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How to Schedule Software Update Downloads

After Jeff Carlson's article "Gutenprint Updates Printer Drivers without a Lot of Bandwidth" (2 January 2010), readers suggested a few alternatives to the core problem he ran into: the HughesNet bandwidth cap during all but late-night hours. The solution is obviously to schedule Software Update to download updates only during the few unlimited hours that HughesNet allows during the middle of the night - something that appears impossible using Apple's Software Update preference pane. Here's an overview of possible solutions in case you find yourself in a similar situation.

Macworld's Suggestion -- In an article in Macworld, Chris Breen pointed out that when you click the Check Now button in System Preferences > Software Update, the system automatically schedules future checks to start at that time. So if you click the button at 11:10 PM, future automatic checks will also occur at 11:10 PM - assuming the Mac is on and not sleeping.

To avoid staying up late to retrain Software Update, just reset the time appropriately in the Date & Time preference pane, and then click the Check Now button in the Software Update preference pane, as I've done in the screenshot. When you're done, reselect the "Set date and time automatically" checkbox in Date & Time. Remember that if you ever click Software Update's Check Now button manually at some other time of day in the future, you'll have to repeat these steps to retrain Software Update for its late-night checks.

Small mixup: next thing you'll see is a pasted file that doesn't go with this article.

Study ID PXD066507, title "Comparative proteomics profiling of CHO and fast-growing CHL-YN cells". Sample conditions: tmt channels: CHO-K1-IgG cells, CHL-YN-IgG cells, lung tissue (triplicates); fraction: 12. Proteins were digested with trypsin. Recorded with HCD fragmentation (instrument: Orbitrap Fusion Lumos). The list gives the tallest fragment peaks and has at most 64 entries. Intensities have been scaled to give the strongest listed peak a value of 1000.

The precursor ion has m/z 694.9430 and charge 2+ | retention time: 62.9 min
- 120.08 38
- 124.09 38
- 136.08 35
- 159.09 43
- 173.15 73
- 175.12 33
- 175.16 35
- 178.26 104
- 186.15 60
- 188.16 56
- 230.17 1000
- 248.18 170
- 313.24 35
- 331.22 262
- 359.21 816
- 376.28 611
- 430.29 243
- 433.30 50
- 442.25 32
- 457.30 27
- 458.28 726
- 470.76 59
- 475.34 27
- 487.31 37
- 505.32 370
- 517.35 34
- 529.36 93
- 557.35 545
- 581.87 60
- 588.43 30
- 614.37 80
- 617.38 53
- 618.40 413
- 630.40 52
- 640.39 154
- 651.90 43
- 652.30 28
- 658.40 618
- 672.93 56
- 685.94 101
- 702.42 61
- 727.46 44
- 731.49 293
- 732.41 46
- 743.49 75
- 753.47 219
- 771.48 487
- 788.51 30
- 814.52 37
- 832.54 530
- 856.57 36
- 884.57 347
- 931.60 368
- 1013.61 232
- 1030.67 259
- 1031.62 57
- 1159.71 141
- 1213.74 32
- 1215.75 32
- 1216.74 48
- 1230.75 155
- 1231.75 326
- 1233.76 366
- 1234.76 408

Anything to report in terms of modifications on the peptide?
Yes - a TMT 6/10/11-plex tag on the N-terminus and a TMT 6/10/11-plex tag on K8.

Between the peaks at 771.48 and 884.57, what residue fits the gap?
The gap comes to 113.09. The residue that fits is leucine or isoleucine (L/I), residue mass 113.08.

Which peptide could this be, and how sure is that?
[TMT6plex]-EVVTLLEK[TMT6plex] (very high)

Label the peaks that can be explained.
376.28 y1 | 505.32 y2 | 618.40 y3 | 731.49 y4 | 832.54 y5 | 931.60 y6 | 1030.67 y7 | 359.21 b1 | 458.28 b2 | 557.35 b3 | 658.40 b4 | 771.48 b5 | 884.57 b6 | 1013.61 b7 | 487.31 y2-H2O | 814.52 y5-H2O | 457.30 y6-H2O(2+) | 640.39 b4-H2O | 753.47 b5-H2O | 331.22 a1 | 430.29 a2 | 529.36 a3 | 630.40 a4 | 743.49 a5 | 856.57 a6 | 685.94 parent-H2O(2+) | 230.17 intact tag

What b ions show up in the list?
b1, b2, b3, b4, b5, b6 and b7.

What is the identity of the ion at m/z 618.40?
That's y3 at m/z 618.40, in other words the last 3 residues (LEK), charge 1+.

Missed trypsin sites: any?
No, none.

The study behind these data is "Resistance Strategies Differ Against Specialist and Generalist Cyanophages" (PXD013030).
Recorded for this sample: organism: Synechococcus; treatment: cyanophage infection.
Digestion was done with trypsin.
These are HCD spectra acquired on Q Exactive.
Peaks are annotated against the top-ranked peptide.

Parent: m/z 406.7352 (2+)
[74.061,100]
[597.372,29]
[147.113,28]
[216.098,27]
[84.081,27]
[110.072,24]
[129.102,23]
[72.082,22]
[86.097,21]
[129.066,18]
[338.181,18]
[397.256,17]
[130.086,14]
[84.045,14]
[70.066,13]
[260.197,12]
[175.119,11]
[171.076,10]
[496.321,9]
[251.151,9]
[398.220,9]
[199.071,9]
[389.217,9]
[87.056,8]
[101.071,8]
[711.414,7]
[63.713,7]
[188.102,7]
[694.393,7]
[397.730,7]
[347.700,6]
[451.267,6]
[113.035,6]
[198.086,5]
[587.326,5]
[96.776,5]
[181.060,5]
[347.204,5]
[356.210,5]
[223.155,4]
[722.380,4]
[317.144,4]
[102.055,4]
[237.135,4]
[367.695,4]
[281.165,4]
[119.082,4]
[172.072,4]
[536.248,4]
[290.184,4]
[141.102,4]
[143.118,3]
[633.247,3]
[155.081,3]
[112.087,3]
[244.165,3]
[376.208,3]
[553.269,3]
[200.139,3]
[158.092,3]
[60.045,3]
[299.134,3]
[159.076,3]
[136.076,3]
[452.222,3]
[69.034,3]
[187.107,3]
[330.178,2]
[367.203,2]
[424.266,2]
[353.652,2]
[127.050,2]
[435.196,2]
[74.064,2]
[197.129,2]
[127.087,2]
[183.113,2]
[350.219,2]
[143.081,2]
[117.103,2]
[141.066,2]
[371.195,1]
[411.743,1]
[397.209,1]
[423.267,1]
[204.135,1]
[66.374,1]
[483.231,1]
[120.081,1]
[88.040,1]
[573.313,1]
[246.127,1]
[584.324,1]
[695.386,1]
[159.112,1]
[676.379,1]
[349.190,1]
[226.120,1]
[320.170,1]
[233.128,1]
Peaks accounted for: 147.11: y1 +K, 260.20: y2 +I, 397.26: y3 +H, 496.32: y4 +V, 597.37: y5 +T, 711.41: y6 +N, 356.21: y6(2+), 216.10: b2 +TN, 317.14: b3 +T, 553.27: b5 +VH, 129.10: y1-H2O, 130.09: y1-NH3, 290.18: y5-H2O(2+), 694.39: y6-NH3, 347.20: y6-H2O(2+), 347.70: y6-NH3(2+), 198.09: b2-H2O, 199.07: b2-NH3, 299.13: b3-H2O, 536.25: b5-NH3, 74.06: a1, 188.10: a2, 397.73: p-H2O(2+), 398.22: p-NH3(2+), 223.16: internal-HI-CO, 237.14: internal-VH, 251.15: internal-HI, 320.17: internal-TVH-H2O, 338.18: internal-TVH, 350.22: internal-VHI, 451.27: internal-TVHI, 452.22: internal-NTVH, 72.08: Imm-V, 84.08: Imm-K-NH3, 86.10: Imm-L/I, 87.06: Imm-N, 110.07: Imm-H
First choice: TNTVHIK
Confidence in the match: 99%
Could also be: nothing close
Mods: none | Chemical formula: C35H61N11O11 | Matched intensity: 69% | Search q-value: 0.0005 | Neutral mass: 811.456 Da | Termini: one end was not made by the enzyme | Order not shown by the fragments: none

Note that on all current Mac models, the Energy Saver pane in System Preferences includes a Schedule button, which you can click to bring up an interface for configuring the Mac to turn itself on or wake up automatically.

The Command Line Answer -- As a Unix user, I'd use Apple's "softwareupdate" command in Terminal to download Apple's updates, and the standard Unix cron tool to schedule when it runs. Every minute the cron program checks a list of scheduled "cron jobs," and executes any that match the current time. Wikipedia has full details about cron, and Apple has several useful manual pages that will help if you want to go this route.

The command

softwareupdate --download --all

will download all outstanding updates, but not install them. This is suitable for running nightly at 11:10 PM on a HughesNet connection, as the download should be completed by 4 AM (when HughesNet reactivates bandwidth caps). If the download fails, the Mac will simply try again next time.

If you're comfortable with Unix, you can simply use "crontab -e" (or "EDITOR=nano crontab -e" if you dislike the default vi editor). Then add an entry like this to download any outstanding updates at 11:10 PM daily (and skip sending a status email each time):

10 23 * * * /usr/sbin/softwareupdate --download --all >> /dev/null

Each update appears in your default Downloads folder as a folder containing a package and a ".dist" alias. Simply open the folder and double-click the .dist file to run the updater.